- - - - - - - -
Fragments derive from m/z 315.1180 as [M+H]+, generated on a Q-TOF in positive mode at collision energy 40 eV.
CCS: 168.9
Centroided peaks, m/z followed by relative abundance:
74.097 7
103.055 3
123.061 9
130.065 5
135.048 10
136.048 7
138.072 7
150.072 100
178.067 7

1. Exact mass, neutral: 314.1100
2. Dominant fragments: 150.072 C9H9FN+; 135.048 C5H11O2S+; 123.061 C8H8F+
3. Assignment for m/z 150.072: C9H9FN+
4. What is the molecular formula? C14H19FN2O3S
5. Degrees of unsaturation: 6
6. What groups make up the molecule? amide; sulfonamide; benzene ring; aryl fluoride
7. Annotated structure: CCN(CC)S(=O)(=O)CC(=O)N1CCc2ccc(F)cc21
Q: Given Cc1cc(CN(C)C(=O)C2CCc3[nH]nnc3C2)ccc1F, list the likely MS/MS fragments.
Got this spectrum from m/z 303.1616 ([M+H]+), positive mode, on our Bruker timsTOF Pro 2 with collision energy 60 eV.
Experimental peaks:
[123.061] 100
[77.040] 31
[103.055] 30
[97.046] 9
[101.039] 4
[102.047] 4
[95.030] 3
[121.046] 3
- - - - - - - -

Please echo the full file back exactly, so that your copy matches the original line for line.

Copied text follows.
Fragments derive from m/z 315.1180 as [M+H]+, generated on a Q-TOF in positive mode at collision energy 40 eV.
CCS: 168.9
Centroided peaks, m/z followed by relative abundance:
74.097 7
103.055 3
123.061 9
130.065 5
135.048 10
136.048 7
138.072 7
150.072 100
178.067 7

1. Exact mass, neutral: 314.1100
2. Dominant fragments: 150.072 C9H9FN+; 135.048 C5H11O2S+; 123.061 C8H8F+
3. Assignment for m/z 150.072: C9H9FN+
4. What is the molecular formula? C14H19FN2O3S
5. Degrees of unsaturation: 6
6. What groups make up the molecule? amide; sulfonamide; benzene ring; aryl fluoride
7. Annotated structure: CCN(CC)S(=O)(=O)CC(=O)N1CCc2ccc(F)cc21
Q: Given Cc1cc(CN(C)C(=O)C2CCc3[nH]nnc3C2)ccc1F, list the likely MS/MS fragments.
Got this spectrum from m/z 303.1616 ([M+H]+), positive mode, on our Bruker timsTOF Pro 2 with collision energy 60 eV.
Experimental peaks:
[123.061] 100
[77.040] 31
[103.055] 30
[97.046] 9
[101.039] 4
[102.047] 4
[95.030] 3
[121.046] 3